Rosie: A lot of contemporary companies like me are working on short-term contracts. Even those with full-time funding don’t pay their dancers full-time contracts, it would be project-based. So you do have to rely on your dancers keeping fit and training themselves outwith the work you do with them. You try and educate them, and they’re coming better educated now out of the conservatoires, they understand this need to really look after their bodies, and if you’re going to make demanding work you’ll give them extra training.
I have amazing dancers who work in milkshake bars because they offer the flexible hours to give them the time off to continue dancing
But this is a contradiction: it’s people like us who are supposed to make the experimental, cutting-edge work but we also have the least support, and the least ability to offer class and training. I have amazing dancers who work in milkshake bars because they offer the flexible hours and they can take time off to do the project work. It’s a tragedy to see these amazing artists who have to do anything in order to keep the freedom to continue to keep dancing.
Ismene: It is the basic building block of the entire dance industry, this daily class to stay good enough to work on a creation and then go on stage with it.
Audience (Corinna Chute): Being an ex-dancer and dance teacher, one priority I had was to set up a place where people could do all forms of dance and have all forms of therapy there. Now we’ve built a theatre with private funding, where we would like to start a charitable ballet company for out-of-work and resting dancers. I wish that in every town in the country there was a place where dancers can take morning class without money changing hands so that people with no work don’t have to struggle to keep classes going.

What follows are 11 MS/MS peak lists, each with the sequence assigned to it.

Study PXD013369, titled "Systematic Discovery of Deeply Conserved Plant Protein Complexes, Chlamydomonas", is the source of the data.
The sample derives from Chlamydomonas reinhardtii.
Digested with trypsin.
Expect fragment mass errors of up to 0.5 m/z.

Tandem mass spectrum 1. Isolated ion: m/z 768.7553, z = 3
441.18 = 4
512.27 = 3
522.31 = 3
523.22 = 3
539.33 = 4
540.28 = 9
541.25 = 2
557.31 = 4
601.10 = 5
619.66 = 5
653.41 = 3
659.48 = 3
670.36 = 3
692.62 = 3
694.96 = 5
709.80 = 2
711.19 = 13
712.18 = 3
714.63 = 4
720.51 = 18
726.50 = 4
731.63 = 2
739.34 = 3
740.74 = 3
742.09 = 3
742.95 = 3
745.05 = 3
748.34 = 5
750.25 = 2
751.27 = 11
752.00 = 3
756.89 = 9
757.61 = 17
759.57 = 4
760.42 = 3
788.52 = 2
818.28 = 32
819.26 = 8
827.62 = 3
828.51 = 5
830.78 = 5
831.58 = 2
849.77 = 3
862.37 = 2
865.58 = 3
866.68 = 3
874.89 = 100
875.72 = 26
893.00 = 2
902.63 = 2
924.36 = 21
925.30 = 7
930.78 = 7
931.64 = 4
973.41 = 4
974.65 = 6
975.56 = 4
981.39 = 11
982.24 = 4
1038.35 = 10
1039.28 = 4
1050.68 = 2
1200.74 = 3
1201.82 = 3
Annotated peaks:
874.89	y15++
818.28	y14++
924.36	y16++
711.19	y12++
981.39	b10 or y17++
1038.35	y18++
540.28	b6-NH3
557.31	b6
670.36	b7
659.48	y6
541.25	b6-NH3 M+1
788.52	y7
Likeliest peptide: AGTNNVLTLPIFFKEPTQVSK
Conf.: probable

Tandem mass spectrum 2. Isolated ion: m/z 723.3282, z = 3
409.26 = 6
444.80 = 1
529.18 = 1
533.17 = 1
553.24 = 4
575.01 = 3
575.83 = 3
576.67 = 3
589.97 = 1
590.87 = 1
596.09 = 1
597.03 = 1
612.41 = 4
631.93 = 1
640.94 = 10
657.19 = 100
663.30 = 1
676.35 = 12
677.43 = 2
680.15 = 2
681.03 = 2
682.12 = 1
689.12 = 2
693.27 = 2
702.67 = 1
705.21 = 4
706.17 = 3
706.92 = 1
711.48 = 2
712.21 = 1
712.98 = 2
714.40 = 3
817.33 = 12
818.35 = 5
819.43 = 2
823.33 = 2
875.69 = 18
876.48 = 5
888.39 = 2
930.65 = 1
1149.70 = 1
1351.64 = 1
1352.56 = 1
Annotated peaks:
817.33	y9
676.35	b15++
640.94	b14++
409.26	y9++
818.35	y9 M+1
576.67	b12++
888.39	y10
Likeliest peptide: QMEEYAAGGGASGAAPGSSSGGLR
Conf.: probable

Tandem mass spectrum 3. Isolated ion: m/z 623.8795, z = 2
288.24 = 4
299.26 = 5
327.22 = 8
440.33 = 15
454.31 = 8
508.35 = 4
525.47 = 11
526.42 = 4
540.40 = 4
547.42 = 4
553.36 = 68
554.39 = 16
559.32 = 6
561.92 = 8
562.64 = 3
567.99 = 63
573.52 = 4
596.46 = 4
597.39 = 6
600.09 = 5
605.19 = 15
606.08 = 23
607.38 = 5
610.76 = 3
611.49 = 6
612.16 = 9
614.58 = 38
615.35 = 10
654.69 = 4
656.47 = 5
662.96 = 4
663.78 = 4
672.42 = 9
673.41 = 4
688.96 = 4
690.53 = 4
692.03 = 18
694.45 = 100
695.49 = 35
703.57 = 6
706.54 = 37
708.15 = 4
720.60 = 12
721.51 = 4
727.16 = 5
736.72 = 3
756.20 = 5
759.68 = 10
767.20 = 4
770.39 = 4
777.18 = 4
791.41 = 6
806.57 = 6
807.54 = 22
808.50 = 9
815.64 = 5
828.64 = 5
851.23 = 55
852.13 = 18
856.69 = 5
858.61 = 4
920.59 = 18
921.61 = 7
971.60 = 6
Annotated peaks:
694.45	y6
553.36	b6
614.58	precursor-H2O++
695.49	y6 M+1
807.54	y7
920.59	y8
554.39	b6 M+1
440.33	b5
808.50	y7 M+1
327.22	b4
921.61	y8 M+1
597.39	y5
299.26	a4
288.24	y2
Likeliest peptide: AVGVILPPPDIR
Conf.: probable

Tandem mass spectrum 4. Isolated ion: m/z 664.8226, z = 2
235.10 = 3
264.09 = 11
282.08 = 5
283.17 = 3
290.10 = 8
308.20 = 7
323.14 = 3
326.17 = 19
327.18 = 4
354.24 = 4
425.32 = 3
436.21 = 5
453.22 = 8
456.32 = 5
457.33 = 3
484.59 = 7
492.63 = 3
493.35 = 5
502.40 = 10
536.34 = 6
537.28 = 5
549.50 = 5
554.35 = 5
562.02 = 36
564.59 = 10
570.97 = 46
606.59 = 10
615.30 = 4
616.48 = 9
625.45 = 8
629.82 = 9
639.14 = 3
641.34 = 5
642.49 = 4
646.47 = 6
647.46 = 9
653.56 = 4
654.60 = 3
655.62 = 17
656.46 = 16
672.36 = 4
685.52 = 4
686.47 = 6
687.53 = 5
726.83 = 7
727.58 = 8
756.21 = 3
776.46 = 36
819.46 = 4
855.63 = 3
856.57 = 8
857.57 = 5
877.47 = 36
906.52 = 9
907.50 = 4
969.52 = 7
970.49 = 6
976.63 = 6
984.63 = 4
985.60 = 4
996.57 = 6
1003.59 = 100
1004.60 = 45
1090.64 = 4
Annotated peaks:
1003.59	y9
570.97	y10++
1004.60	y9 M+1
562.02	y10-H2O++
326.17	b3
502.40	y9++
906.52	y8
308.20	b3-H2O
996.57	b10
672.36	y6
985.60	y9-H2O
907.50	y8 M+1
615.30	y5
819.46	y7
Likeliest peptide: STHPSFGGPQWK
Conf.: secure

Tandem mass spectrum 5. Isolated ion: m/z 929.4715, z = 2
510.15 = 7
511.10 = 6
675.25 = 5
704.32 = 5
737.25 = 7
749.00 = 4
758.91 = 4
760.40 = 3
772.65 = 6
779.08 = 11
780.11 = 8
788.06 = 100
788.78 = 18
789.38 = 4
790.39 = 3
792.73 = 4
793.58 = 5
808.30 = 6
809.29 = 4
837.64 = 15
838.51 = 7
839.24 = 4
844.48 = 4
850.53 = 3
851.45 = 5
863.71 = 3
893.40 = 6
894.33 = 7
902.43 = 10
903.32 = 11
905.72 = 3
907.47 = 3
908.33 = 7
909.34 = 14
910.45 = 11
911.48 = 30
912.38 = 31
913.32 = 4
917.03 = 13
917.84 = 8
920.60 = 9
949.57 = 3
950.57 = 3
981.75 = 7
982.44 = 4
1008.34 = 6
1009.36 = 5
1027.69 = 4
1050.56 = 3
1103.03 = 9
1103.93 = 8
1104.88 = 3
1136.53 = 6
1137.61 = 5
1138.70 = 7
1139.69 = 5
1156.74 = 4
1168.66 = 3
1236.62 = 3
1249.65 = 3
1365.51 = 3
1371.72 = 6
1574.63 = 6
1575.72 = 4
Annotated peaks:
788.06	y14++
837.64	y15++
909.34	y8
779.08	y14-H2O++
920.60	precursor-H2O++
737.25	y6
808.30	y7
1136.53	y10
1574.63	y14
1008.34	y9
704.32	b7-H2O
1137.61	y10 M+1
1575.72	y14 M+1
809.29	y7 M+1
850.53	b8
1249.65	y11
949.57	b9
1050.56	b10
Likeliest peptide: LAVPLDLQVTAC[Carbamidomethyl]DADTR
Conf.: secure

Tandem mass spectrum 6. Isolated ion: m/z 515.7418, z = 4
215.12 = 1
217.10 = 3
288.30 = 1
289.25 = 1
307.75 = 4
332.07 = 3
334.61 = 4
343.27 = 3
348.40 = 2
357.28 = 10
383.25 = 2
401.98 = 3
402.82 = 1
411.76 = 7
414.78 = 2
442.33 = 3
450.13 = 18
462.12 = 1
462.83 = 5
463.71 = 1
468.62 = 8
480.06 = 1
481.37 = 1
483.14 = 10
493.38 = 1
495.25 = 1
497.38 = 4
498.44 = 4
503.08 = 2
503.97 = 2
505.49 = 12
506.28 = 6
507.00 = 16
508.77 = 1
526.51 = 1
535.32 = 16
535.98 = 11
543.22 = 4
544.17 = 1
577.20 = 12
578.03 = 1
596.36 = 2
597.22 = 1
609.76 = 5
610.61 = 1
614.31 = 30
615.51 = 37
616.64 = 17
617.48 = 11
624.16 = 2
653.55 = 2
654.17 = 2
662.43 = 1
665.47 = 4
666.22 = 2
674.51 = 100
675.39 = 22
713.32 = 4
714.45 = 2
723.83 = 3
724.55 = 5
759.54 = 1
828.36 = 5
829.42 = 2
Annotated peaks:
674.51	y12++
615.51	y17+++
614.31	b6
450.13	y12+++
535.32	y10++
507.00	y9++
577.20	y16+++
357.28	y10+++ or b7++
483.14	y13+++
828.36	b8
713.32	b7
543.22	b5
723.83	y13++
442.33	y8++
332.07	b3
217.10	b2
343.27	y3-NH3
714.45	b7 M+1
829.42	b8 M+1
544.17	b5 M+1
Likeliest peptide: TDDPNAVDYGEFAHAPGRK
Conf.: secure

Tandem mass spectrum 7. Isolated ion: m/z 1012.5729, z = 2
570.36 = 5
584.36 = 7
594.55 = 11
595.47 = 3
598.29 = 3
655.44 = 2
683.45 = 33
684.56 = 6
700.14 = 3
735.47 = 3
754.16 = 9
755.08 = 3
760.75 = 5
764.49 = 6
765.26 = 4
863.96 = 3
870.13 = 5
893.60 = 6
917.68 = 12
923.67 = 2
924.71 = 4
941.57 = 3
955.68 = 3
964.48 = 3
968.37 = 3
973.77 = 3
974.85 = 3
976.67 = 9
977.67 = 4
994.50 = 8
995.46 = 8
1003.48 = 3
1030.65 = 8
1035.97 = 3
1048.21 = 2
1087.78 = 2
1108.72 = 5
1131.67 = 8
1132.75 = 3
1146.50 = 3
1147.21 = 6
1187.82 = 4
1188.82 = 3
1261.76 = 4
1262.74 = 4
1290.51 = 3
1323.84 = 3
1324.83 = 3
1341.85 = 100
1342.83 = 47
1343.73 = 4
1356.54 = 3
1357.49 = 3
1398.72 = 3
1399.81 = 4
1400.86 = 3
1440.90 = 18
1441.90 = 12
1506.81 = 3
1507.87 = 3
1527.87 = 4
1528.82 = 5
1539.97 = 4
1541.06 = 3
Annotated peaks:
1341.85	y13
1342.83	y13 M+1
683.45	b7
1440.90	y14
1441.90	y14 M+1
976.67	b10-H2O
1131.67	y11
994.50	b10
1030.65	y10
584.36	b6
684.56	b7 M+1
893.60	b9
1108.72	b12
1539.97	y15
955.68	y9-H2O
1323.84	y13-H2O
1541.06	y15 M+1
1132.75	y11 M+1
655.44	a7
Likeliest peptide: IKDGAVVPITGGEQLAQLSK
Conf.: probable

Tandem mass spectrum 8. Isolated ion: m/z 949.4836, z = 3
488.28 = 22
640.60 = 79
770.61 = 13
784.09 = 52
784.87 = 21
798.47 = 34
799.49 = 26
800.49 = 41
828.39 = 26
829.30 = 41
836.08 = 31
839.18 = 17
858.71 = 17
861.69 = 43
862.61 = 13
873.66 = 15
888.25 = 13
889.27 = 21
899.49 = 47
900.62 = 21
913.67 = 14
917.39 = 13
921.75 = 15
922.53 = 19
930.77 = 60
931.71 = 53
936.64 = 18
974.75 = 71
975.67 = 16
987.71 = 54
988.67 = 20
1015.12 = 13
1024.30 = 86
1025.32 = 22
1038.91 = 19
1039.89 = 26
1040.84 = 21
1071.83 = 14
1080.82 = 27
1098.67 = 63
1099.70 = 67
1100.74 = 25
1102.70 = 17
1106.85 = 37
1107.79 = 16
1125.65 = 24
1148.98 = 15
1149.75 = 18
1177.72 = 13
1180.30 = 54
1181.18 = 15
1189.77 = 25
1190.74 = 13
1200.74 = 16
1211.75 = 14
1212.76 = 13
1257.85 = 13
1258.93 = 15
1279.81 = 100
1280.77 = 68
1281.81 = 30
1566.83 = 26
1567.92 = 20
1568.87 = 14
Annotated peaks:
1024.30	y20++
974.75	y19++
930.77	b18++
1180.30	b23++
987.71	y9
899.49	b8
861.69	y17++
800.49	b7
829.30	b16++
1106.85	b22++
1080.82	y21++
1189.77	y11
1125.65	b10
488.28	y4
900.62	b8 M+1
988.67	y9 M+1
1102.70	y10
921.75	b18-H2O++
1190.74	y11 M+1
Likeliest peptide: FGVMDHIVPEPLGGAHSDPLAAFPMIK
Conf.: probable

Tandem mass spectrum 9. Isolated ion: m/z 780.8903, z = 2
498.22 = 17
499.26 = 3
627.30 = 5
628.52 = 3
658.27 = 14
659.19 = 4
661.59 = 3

Tamara: To be honest, I am a very privileged dancer, because all my career I’ve been in companies that have been able to provide daily classes, good studios, good floors, good physio, rehabilitation. But I’m also very aware that there are lots of freelances who don’t have it. And when I choose to do classes outside, for any reason, I am aware how very expensive it is to take class every day in London. I don’t think there is a lack of commitment among British dancers, at least in the ballet world. We all see each other in private places taking extra classes to keep getting better.
In America you see that for the corps de ballet dancing has become almost a hobby because it’s not a job
I don’t know how I would cope as a freelance. I tried once to insure my legs, and it was impossible, it was an outrageous amount. I cannot afford private insurance. I don’t know how a person who is in and out of work can manage to maintain a level of fitness and excellence that they need for when they’re back to work. In America this model of being laid off and laid on is really not sustainable for ballet companies, because you see that for the corps de ballet it’s almost a hobby for them, it has become a hobby because it’s not a job - even a part-time hobby. Their job is probably selling houses, or something else where they make a living and ballet is what they love, but not their job any more.
Ismene: So it’s an attitude towards dance that is changing - that because dance isn’t built into essential life, therefore it’s a luxury, therefore you can do classes at your choice, and this feeds into the political will not to fund dance.
Tamara: Yes, they’re self-funding the art form. That’s why I say to you (to the dancer) that you are not supposed to self-fund other people’s businesses. It’s all very well for private entrepreneurs to want to produce art, but you are not supposed to fund that.
[1:07:05] Ismene: We'll take two more questions.
Clare Farrow (Dance Umbrella): Following Michael Gove’s remarks, is dance a soft option in regard to education?